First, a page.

Summer means stone fruit: First the cherries and apricots, then come the plums, nectarines, and peaches. All make delicious preserves. But there's more to the fruit than just the flesh.
In Europe, it's common practice to use the kernels of the stone fruit, known as noyaux (pronounced nwa-yo), in a variety of culinary uses, such as in an apricot jam. These kernels have a distinctly nutty flavor, reminiscent of almonds.
This is not a coincidence.
Almonds are actually closely related to stone fruit; they are all drupes in the prunus genus. In fact, if you've ever seen a green almond, with the pulp still intact, it looks very much like a small apricot. Conversely, these noyaux in stone fruit, particularly in peaches, strongly resemble almonds.
Noyaux are used not only in preserves, but in confections like the Italian cookies Amaretti di Saronno; almond-flavored liqueurs such as ratafia, Amaretto and Crème de Noyaux; and ice cream. They lend a pronounced almond flavor with a characteristic bitter edge at the finish. In fact, apricot kernels are used to make almond extract, not almonds.
However, they should not be used carelessly. Noyaux have varying amounts of the compound amygdalin, which derives its name from the ancient Greek word for almond. When it comes in contact with water, amygdalin hydrolyzes to become Prussic acid.
In other words, cyanide. Cyanide is a serious toxin; it blocks red blood cells' ability to carry oxygen, causing asphyxiation.
Still, you'd have to consume a pretty substantial amount of the kernels to suffer any ill effects, as the body is capable of neutralizing cyanide in small amounts. Though the amounts of amygdalin vary from fruit to fruit, it's estimated that a person weighing 150 pounds could eat up to a kilogram (2.2 pounds) of peach pits before hitting lethal levels of cyanide.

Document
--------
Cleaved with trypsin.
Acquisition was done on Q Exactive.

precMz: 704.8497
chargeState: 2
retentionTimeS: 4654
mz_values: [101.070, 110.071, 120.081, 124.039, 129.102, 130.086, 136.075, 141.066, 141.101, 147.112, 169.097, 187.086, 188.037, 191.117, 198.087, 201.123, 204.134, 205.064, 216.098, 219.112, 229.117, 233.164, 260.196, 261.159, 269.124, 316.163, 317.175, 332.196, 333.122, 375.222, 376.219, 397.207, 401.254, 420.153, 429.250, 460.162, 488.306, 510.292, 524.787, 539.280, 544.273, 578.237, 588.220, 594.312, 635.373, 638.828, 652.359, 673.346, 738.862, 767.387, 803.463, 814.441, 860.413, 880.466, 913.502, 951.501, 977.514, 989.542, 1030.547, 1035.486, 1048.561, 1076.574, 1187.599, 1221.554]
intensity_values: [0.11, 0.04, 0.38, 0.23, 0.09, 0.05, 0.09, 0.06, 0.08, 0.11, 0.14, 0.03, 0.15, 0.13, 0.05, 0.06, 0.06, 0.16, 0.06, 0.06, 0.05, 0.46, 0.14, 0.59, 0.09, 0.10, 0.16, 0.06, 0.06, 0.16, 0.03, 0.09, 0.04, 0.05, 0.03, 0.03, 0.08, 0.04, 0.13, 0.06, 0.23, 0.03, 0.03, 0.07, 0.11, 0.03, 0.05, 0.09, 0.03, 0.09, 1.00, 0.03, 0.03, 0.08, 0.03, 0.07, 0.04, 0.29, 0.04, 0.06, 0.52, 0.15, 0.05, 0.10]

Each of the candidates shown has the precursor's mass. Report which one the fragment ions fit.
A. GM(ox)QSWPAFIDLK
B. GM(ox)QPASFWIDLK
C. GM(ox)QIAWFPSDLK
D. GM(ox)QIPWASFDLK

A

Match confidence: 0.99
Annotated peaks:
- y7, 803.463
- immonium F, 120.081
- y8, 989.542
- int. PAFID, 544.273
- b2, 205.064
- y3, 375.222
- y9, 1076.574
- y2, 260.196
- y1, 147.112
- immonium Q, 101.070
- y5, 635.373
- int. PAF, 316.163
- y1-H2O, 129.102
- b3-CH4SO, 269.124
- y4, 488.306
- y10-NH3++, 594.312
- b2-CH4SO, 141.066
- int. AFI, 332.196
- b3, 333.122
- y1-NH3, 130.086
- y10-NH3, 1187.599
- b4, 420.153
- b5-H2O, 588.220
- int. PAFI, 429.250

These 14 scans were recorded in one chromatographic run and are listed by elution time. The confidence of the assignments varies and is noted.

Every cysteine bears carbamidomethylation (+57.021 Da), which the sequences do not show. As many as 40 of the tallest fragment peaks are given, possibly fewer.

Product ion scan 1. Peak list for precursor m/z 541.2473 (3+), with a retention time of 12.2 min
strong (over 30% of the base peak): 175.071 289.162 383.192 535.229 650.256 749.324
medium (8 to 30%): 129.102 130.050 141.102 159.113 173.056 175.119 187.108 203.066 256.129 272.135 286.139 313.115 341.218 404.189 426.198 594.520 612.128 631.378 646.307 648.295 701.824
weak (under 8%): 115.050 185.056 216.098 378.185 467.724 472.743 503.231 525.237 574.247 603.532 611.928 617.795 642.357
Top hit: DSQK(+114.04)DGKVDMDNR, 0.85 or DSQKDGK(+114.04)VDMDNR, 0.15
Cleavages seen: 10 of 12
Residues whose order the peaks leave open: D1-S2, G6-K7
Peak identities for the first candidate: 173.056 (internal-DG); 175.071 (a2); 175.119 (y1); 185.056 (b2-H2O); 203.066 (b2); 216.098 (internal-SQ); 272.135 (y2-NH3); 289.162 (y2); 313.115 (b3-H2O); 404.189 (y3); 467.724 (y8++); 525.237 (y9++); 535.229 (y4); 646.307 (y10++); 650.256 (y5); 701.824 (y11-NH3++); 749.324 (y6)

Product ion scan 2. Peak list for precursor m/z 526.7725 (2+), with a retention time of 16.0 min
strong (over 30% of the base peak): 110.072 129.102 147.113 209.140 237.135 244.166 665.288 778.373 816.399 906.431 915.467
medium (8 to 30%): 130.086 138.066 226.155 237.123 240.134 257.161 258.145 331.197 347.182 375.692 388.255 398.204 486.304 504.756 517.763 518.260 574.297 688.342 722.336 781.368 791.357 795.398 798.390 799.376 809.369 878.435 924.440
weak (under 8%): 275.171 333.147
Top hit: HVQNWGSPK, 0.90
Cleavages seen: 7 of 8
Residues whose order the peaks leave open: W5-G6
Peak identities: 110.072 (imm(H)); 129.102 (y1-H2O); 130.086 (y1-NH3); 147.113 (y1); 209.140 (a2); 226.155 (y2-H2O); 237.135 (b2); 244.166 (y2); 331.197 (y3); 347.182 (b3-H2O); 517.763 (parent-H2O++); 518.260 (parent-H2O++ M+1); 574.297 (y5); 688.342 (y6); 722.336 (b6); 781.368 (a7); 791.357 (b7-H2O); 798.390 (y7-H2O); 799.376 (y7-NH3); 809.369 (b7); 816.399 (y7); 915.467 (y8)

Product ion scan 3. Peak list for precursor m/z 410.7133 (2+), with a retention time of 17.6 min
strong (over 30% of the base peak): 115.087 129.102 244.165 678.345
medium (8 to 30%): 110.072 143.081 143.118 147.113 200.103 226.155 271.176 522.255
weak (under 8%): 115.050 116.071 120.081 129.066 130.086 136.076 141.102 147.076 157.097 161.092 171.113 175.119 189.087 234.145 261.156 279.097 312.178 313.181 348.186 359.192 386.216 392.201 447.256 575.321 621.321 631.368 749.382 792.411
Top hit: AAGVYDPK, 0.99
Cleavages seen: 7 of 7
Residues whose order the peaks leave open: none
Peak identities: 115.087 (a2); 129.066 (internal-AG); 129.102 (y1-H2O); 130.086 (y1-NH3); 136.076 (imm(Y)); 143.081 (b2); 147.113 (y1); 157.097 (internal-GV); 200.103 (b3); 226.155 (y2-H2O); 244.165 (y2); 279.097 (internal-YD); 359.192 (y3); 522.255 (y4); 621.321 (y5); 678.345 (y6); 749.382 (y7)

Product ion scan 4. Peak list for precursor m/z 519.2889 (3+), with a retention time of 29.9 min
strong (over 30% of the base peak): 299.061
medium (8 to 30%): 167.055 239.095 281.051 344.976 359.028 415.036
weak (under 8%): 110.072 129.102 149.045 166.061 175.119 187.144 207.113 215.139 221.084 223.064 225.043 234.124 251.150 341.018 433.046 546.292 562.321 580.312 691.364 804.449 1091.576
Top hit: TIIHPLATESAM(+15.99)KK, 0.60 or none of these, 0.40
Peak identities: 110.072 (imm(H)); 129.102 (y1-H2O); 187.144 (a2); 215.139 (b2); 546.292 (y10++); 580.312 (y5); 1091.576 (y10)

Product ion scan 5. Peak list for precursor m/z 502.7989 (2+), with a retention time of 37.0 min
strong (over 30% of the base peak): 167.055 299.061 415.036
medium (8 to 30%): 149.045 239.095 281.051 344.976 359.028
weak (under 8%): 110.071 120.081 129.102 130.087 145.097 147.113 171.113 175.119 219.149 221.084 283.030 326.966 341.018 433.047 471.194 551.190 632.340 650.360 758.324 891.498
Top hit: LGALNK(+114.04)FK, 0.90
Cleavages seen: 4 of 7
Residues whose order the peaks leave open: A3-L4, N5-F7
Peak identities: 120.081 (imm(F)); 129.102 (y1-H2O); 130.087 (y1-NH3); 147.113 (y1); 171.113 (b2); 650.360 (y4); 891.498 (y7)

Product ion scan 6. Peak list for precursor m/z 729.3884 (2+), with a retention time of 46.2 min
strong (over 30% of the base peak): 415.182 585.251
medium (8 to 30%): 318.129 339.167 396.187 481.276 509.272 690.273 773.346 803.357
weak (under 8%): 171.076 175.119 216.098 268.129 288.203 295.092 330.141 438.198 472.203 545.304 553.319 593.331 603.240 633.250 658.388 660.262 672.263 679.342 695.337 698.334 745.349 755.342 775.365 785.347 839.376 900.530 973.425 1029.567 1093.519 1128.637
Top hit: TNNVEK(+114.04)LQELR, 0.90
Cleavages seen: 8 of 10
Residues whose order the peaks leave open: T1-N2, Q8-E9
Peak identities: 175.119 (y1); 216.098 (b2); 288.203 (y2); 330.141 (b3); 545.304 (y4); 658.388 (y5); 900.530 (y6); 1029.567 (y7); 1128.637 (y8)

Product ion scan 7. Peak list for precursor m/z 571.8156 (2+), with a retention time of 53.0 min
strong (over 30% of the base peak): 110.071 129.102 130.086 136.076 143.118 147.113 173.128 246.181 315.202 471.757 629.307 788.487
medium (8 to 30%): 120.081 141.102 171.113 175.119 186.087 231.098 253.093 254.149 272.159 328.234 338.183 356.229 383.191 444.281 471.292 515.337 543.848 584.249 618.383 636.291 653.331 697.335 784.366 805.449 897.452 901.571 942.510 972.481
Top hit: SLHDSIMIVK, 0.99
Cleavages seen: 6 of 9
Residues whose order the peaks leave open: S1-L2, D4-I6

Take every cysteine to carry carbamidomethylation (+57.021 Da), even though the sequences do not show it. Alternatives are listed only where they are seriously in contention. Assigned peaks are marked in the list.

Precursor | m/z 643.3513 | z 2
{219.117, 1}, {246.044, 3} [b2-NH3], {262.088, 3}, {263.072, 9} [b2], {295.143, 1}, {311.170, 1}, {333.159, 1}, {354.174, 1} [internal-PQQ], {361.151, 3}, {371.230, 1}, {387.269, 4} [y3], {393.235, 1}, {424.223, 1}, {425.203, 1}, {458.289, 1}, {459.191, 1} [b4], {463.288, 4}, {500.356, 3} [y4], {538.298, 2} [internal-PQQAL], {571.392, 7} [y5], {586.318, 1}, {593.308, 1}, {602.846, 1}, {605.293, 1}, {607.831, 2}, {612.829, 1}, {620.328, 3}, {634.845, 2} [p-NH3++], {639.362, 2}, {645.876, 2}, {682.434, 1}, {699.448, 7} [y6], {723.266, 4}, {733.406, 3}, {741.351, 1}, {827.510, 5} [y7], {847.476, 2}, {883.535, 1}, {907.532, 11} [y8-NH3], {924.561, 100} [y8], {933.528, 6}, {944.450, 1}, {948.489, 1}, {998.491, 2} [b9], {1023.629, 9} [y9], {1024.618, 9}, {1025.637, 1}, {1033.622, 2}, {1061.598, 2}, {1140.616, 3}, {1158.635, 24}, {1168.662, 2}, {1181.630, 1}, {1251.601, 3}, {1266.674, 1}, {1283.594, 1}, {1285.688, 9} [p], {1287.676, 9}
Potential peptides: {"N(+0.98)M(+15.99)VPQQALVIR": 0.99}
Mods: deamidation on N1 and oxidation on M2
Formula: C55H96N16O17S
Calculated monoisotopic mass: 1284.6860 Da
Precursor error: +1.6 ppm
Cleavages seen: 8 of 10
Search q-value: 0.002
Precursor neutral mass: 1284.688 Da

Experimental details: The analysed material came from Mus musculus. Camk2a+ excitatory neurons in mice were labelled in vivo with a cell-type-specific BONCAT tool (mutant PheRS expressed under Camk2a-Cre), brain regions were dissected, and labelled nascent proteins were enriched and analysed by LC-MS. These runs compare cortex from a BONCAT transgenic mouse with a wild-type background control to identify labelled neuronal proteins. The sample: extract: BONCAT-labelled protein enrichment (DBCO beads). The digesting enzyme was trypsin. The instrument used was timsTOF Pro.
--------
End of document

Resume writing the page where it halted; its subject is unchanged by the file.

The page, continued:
In small doses, though, amygdalin can be beneficial, and is used as a cough suppressant, decongestant, and laxative. Apricot seeds have been used in traditional Chinese medicine. For a while, amygdalin was synthesized into a compound called laetrile, which was touted as an alternative cancer treatment, but this was ultimately debunked.
If you want to get the flavor from noyaux but are concerned with the quantity of amygdalin, roast the whole pits in a 350°F oven for 10-15 minutes. This helps neutralize the amygdalin, and also makes the shells of the pits more brittle, which makes them easier to crack to get the kernels within. If desired, roast the noyaux an additional 10 minutes to thoroughly remove the amygdalin.
Many traditional recipes call for adding the whole noyaux to the preserves. I prefer to keep them in a cheesecloth sachet to remove before canning. Alternatively, they can be briefly steeped into a spirit, like bourbon, which is then added to the preserves.